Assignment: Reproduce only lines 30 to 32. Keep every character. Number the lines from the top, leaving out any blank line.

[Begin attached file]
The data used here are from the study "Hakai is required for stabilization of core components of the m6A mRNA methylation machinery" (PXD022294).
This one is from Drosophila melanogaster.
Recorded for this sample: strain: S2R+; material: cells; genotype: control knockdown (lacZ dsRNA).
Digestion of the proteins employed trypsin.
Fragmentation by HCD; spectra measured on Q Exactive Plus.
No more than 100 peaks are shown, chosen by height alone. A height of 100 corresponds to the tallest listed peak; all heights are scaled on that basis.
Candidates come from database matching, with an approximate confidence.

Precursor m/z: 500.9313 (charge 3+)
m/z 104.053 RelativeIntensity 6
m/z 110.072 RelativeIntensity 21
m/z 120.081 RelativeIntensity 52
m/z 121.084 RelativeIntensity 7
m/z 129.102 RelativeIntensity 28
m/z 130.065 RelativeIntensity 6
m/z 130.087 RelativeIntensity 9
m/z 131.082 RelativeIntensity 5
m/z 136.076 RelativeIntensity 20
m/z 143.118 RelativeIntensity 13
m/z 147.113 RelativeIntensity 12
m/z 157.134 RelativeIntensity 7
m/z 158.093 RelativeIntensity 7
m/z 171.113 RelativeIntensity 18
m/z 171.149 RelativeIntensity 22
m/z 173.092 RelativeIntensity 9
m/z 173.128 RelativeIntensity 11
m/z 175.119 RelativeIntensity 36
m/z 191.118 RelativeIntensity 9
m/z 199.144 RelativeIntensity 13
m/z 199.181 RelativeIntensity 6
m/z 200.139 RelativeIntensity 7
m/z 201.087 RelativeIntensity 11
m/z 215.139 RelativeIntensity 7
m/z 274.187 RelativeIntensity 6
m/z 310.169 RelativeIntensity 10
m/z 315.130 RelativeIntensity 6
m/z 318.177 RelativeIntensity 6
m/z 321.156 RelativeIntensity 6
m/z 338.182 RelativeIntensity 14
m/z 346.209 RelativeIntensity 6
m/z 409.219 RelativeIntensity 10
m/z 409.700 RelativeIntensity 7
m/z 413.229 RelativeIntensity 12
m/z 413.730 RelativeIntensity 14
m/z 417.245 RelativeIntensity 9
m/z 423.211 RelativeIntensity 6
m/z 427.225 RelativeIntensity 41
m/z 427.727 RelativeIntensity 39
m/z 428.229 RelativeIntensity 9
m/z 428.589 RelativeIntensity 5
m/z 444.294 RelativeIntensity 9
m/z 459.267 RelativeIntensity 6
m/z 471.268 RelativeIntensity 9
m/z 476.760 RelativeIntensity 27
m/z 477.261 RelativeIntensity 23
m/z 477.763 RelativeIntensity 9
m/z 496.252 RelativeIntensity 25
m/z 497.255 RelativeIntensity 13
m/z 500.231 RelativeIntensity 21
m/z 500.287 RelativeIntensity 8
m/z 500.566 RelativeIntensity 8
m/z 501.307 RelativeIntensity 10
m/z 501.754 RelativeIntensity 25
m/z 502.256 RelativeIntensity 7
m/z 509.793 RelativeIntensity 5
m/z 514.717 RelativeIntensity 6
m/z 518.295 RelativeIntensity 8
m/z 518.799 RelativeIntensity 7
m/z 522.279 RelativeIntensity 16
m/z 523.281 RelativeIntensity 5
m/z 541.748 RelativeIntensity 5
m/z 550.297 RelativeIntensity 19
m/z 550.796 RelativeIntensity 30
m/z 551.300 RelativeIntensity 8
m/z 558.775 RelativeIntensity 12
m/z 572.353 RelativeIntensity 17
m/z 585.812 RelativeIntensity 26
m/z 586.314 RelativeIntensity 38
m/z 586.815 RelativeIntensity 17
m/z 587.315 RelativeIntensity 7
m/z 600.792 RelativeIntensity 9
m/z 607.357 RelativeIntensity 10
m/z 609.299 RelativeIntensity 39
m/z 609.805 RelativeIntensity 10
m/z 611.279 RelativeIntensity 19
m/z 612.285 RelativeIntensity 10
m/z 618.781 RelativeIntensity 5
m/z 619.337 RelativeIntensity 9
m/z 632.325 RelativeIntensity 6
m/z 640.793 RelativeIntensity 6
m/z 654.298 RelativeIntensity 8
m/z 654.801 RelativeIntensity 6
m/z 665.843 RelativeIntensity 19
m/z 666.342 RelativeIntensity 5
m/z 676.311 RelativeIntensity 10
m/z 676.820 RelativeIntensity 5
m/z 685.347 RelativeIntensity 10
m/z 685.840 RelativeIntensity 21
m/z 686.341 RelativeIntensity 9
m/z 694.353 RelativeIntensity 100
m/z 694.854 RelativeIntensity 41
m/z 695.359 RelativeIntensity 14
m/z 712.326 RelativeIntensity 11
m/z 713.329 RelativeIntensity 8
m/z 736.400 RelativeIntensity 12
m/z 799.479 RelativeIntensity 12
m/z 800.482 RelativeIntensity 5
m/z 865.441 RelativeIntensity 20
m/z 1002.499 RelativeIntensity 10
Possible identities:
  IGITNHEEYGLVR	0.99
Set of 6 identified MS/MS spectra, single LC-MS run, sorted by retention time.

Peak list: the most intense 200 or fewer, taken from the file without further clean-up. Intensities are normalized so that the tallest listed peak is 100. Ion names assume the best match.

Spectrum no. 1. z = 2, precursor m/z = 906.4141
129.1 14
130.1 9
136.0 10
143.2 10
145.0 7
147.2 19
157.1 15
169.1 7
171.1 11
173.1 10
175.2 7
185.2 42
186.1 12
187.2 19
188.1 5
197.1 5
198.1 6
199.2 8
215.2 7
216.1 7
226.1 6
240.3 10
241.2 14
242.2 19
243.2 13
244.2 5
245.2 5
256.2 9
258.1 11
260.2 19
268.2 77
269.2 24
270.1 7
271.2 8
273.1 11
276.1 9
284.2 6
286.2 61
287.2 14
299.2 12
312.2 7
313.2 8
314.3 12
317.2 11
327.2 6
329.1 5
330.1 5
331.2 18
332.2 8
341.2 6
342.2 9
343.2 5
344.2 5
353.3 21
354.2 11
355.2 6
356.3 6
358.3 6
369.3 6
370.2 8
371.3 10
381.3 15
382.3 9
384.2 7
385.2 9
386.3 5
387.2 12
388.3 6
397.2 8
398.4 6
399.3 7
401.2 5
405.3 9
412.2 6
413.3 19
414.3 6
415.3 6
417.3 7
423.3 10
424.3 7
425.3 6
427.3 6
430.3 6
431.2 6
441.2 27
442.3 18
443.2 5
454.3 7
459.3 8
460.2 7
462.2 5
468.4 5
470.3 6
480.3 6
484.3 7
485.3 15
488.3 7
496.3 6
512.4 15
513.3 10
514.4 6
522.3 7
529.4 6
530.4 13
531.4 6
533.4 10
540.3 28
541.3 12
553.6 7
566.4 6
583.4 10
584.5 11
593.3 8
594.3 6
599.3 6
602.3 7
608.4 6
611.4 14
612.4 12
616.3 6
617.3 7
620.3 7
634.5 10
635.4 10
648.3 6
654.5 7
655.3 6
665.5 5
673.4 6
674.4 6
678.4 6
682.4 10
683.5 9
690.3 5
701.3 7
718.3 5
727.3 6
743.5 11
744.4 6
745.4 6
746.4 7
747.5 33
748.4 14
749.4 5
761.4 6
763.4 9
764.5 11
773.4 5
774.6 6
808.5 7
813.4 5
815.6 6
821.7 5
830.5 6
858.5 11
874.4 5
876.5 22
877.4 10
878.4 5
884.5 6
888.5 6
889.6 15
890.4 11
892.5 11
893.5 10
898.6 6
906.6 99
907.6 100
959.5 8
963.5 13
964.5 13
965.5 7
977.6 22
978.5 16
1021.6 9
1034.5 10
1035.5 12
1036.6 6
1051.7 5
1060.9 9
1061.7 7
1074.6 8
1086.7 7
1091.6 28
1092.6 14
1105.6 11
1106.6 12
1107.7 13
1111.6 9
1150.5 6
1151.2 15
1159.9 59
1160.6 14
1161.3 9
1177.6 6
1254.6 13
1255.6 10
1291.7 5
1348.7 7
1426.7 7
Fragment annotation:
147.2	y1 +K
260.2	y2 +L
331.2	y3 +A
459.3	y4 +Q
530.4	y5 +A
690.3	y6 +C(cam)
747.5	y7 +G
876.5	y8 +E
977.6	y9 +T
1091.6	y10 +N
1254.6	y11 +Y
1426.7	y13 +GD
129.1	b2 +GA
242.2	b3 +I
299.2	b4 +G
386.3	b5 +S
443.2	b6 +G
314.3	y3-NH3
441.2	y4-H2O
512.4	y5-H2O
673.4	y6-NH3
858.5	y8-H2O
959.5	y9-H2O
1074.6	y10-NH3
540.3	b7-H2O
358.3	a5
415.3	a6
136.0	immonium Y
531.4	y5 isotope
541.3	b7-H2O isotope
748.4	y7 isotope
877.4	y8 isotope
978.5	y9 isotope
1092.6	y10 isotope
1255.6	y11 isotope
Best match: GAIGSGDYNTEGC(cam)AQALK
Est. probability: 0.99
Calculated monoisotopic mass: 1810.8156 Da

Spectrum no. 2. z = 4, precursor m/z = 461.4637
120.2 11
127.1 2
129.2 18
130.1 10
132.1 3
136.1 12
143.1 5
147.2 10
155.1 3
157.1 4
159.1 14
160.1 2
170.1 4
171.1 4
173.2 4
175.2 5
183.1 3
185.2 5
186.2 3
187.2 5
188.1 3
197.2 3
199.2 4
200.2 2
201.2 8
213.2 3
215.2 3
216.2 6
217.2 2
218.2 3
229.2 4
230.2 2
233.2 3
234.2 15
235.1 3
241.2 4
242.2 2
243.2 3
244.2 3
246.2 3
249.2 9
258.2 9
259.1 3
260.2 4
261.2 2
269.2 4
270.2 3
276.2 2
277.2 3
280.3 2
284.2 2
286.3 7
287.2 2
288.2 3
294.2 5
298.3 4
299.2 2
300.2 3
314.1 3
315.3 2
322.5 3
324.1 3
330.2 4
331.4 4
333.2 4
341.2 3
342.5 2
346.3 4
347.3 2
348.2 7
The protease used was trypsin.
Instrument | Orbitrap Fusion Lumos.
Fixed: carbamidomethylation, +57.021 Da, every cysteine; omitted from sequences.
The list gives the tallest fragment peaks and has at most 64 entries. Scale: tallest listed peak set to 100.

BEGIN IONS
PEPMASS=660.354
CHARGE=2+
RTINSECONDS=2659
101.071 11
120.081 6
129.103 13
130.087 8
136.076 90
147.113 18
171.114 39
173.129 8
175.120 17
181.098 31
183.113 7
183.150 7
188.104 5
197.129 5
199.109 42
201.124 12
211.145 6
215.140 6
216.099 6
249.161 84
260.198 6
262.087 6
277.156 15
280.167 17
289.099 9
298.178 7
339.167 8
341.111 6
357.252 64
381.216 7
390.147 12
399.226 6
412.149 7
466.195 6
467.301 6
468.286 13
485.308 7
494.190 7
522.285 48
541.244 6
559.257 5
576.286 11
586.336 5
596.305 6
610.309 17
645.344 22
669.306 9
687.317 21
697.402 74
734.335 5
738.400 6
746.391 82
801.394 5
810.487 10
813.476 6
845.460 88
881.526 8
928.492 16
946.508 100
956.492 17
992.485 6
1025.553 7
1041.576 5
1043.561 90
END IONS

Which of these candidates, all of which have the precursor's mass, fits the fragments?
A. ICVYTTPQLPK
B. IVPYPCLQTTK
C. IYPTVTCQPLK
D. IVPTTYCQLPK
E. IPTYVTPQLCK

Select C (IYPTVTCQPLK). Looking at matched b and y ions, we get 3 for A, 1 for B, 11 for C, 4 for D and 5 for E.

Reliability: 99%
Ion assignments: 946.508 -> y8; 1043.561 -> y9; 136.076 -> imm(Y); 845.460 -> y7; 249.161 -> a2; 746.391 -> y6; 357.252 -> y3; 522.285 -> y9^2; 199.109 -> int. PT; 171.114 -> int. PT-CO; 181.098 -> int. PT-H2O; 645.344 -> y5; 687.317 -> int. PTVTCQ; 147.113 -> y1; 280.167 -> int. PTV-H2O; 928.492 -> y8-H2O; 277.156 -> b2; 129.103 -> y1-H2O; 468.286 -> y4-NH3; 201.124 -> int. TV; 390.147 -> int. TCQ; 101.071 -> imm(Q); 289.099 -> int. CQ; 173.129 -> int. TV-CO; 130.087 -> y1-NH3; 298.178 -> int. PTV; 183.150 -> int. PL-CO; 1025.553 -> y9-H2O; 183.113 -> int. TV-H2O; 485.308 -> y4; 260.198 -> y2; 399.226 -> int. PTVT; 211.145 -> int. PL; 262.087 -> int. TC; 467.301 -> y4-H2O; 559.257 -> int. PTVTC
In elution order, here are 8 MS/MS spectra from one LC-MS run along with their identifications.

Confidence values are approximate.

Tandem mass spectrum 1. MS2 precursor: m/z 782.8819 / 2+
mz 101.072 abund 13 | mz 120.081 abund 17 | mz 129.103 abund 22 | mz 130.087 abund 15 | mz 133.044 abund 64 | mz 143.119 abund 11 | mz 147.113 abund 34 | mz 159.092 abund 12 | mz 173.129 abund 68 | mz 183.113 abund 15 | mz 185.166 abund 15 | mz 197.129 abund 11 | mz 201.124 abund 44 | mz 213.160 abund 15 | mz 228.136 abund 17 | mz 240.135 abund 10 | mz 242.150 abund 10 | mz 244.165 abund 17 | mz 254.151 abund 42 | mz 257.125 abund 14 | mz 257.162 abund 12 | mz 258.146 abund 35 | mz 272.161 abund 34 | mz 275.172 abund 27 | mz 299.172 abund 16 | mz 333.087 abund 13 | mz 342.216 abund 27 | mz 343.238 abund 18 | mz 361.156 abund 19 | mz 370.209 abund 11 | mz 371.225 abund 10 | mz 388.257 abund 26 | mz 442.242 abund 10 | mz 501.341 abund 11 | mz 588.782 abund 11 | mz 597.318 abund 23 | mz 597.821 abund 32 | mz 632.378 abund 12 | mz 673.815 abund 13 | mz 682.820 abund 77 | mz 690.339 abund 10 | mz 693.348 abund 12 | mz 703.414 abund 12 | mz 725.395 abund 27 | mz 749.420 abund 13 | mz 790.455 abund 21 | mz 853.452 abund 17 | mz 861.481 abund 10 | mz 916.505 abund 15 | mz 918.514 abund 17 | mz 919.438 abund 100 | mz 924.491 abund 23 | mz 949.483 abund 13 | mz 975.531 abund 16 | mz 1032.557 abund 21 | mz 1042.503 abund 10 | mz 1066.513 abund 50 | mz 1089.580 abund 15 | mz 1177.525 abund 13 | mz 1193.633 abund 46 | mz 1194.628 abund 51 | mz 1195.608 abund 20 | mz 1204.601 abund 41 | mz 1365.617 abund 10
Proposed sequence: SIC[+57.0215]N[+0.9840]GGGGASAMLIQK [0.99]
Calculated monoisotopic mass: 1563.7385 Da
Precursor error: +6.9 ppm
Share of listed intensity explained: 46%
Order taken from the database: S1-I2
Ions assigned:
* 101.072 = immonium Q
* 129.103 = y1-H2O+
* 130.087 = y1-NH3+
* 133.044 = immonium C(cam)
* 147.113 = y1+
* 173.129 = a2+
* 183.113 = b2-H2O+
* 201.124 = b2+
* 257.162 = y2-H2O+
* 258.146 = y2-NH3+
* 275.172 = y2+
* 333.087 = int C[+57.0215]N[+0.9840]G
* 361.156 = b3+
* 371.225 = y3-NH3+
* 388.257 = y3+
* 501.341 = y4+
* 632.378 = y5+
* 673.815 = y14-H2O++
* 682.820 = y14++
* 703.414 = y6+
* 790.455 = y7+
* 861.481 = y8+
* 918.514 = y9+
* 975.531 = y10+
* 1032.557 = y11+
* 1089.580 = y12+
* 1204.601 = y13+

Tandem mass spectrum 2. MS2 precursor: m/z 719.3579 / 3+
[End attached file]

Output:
m/z 200.139 RelativeIntensity 7
m/z 201.087 RelativeIntensity 11
m/z 215.139 RelativeIntensity 7